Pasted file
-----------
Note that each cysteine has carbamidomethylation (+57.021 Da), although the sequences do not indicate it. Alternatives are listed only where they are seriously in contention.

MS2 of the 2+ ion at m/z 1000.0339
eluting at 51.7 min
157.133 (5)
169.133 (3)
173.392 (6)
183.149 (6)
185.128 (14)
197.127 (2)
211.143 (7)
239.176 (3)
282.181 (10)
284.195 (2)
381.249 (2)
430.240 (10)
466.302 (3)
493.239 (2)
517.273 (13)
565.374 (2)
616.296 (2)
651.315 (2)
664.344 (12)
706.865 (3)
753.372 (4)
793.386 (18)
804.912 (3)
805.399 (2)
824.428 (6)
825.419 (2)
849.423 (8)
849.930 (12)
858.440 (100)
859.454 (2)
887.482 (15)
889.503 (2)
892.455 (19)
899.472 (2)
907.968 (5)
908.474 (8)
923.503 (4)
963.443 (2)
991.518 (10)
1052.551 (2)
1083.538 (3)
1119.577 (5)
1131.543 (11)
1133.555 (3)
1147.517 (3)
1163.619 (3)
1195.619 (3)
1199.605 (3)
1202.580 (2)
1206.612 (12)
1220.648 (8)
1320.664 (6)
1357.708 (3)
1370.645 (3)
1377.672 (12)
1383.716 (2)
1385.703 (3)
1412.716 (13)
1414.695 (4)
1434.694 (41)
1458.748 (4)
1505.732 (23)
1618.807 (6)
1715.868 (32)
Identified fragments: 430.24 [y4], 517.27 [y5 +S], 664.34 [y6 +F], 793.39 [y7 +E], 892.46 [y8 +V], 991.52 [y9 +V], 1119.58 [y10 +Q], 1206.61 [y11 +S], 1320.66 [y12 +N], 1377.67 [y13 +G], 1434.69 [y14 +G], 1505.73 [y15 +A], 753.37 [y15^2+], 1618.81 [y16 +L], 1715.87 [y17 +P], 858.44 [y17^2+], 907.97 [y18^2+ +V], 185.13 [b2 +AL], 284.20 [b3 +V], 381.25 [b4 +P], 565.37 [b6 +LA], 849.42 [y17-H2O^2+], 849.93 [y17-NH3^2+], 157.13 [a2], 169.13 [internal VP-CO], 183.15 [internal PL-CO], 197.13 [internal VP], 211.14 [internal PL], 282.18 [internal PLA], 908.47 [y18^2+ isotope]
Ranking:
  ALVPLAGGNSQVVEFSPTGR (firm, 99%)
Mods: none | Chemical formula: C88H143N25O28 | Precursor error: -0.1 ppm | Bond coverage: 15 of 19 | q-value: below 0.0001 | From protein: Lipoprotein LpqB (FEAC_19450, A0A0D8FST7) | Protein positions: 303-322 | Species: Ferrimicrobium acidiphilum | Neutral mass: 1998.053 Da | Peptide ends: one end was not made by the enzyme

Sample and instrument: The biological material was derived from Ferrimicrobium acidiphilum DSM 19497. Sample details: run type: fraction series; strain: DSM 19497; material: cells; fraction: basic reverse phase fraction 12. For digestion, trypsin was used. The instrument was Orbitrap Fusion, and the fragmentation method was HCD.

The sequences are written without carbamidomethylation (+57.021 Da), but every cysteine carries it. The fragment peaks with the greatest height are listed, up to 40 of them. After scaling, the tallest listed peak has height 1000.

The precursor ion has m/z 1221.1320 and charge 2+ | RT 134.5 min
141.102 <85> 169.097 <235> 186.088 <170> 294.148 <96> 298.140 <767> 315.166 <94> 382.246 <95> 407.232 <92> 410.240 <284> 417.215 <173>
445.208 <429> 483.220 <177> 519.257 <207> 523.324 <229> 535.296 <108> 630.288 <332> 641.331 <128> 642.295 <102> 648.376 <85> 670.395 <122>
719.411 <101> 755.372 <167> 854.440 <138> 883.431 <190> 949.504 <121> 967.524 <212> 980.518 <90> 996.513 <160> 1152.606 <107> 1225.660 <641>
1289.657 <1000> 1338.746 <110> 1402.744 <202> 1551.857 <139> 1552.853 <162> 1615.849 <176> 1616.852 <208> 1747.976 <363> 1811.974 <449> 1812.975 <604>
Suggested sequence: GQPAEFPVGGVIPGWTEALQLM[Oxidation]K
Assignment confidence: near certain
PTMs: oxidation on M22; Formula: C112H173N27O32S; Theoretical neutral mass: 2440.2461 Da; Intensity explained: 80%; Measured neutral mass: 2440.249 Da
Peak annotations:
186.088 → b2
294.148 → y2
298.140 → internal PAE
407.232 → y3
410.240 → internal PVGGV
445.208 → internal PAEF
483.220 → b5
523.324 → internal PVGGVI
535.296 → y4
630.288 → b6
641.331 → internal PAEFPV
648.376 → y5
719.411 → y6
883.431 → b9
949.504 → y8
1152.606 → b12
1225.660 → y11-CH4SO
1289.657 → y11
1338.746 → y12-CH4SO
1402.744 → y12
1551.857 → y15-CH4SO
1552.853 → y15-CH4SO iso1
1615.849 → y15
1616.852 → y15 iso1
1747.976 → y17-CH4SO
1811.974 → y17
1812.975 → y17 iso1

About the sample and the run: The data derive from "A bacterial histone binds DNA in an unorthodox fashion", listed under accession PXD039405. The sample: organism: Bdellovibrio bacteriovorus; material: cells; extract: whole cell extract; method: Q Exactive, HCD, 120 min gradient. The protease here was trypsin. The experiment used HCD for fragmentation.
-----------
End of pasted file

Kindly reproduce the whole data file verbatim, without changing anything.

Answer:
Note that each cysteine has carbamidomethylation (+57.021 Da), although the sequences do not indicate it. Alternatives are listed only where they are seriously in contention.

MS2 of the 2+ ion at m/z 1000.0339
eluting at 51.7 min
157.133 (5)
169.133 (3)
173.392 (6)
183.149 (6)
185.128 (14)
197.127 (2)
211.143 (7)
239.176 (3)
282.181 (10)
284.195 (2)
381.249 (2)
430.240 (10)
466.302 (3)
493.239 (2)
517.273 (13)
565.374 (2)
616.296 (2)
651.315 (2)
664.344 (12)
706.865 (3)
753.372 (4)
793.386 (18)
804.912 (3)
805.399 (2)
824.428 (6)
825.419 (2)
849.423 (8)
849.930 (12)
858.440 (100)
859.454 (2)
887.482 (15)
889.503 (2)
892.455 (19)
899.472 (2)
907.968 (5)
908.474 (8)
923.503 (4)
963.443 (2)
991.518 (10)
1052.551 (2)
1083.538 (3)
1119.577 (5)
1131.543 (11)
1133.555 (3)
1147.517 (3)
1163.619 (3)
1195.619 (3)
1199.605 (3)
1202.580 (2)
1206.612 (12)
1220.648 (8)
1320.664 (6)
1357.708 (3)
1370.645 (3)
1377.672 (12)
1383.716 (2)
1385.703 (3)
1412.716 (13)
1414.695 (4)
1434.694 (41)
1458.748 (4)
1505.732 (23)
1618.807 (6)
1715.868 (32)
Identified fragments: 430.24 [y4], 517.27 [y5 +S], 664.34 [y6 +F], 793.39 [y7 +E], 892.46 [y8 +V], 991.52 [y9 +V], 1119.58 [y10 +Q], 1206.61 [y11 +S], 1320.66 [y12 +N], 1377.67 [y13 +G], 1434.69 [y14 +G], 1505.73 [y15 +A], 753.37 [y15^2+], 1618.81 [y16 +L], 1715.87 [y17 +P], 858.44 [y17^2+], 907.97 [y18^2+ +V], 185.13 [b2 +AL], 284.20 [b3 +V], 381.25 [b4 +P], 565.37 [b6 +LA], 849.42 [y17-H2O^2+], 849.93 [y17-NH3^2+], 157.13 [a2], 169.13 [internal VP-CO], 183.15 [internal PL-CO], 197.13 [internal VP], 211.14 [internal PL], 282.18 [internal PLA], 908.47 [y18^2+ isotope]
Ranking:
  ALVPLAGGNSQVVEFSPTGR (firm, 99%)
Mods: none | Chemical formula: C88H143N25O28 | Precursor error: -0.1 ppm | Bond coverage: 15 of 19 | q-value: below 0.0001 | From protein: Lipoprotein LpqB (FEAC_19450, A0A0D8FST7) | Protein positions: 303-322 | Species: Ferrimicrobium acidiphilum | Neutral mass: 1998.053 Da | Peptide ends: one end was not made by the enzyme

Sample and instrument: The biological material was derived from Ferrimicrobium acidiphilum DSM 19497. Sample details: run type: fraction series; strain: DSM 19497; material: cells; fraction: basic reverse phase fraction 12. For digestion, trypsin was used. The instrument was Orbitrap Fusion, and the fragmentation method was HCD.

The sequences are written without carbamidomethylation (+57.021 Da), but every cysteine carries it. The fragment peaks with the greatest height are listed, up to 40 of them. After scaling, the tallest listed peak has height 1000.

The precursor ion has m/z 1221.1320 and charge 2+ | RT 134.5 min
141.102 <85> 169.097 <235> 186.088 <170> 294.148 <96> 298.140 <767> 315.166 <94> 382.246 <95> 407.232 <92> 410.240 <284> 417.215 <173>
445.208 <429> 483.220 <177> 519.257 <207> 523.324 <229> 535.296 <108> 630.288 <332> 641.331 <128> 642.295 <102> 648.376 <85> 670.395 <122>
719.411 <101> 755.372 <167> 854.440 <138> 883.431 <190> 949.504 <121> 967.524 <212> 980.518 <90> 996.513 <160> 1152.606 <107> 1225.660 <641>
1289.657 <1000> 1338.746 <110> 1402.744 <202> 1551.857 <139> 1552.853 <162> 1615.849 <176> 1616.852 <208> 1747.976 <363> 1811.974 <449> 1812.975 <604>
Suggested sequence: GQPAEFPVGGVIPGWTEALQLM[Oxidation]K
Assignment confidence: near certain
PTMs: oxidation on M22; Formula: C112H173N27O32S; Theoretical neutral mass: 2440.2461 Da; Intensity explained: 80%; Measured neutral mass: 2440.249 Da
Peak annotations:
186.088 → b2
294.148 → y2
298.140 → internal PAE
407.232 → y3
410.240 → internal PVGGV
445.208 → internal PAEF
483.220 → b5
523.324 → internal PVGGVI
535.296 → y4
630.288 → b6
641.331 → internal PAEFPV
648.376 → y5
719.411 → y6
883.431 → b9
949.504 → y8
1152.606 → b12
1225.660 → y11-CH4SO
1289.657 → y11
1338.746 → y12-CH4SO
1402.744 → y12
1551.857 → y15-CH4SO
1552.853 → y15-CH4SO iso1
1615.849 → y15
1616.852 → y15 iso1
1747.976 → y17-CH4SO
1811.974 → y17
1812.975 → y17 iso1

About the sample and the run: The data derive from "A bacterial histone binds DNA in an unorthodox fashion", listed under accession PXD039405. The sample: organism: Bdellovibrio bacteriovorus; material: cells; extract: whole cell extract; method: Q Exactive, HCD, 120 min gradient. The protease here was trypsin. The experiment used HCD for fragmentation.